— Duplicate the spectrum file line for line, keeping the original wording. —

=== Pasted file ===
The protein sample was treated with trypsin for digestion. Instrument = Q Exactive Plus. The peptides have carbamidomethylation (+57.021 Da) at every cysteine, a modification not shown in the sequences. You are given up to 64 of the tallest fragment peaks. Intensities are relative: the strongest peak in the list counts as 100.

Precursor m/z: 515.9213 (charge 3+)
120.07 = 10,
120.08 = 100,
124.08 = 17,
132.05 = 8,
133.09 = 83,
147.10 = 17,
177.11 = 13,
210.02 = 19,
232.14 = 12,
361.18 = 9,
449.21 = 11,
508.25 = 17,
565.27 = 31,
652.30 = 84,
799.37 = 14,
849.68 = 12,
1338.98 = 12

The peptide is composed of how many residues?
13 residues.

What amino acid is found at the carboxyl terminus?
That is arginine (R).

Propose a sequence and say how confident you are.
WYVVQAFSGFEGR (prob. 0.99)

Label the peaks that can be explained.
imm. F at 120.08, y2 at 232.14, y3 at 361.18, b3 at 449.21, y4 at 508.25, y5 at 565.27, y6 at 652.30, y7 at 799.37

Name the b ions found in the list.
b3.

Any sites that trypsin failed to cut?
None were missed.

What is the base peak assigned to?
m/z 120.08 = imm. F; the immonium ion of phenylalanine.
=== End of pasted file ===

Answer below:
The protein sample was treated with trypsin for digestion. Instrument = Q Exactive Plus. The peptides have carbamidomethylation (+57.021 Da) at every cysteine, a modification not shown in the sequences. You are given up to 64 of the tallest fragment peaks. Intensities are relative: the strongest peak in the list counts as 100.

Precursor m/z: 515.9213 (charge 3+)
120.07 = 10,
120.08 = 100,
124.08 = 17,
132.05 = 8,
133.09 = 83,
147.10 = 17,
177.11 = 13,
210.02 = 19,
232.14 = 12,
361.18 = 9,
449.21 = 11,
508.25 = 17,
565.27 = 31,
652.30 = 84,
799.37 = 14,
849.68 = 12,
1338.98 = 12

The peptide is composed of how many residues?
13 residues.

What amino acid is found at the carboxyl terminus?
That is arginine (R).

Propose a sequence and say how confident you are.
WYVVQAFSGFEGR (prob. 0.99)

Label the peaks that can be explained.
imm. F at 120.08, y2 at 232.14, y3 at 361.18, b3 at 449.21, y4 at 508.25, y5 at 565.27, y6 at 652.30, y7 at 799.37

Name the b ions found in the list.
b3.

Any sites that trypsin failed to cut?
None were missed.

What is the base peak assigned to?
m/z 120.08 = imm. F; the immonium ion of phenylalanine.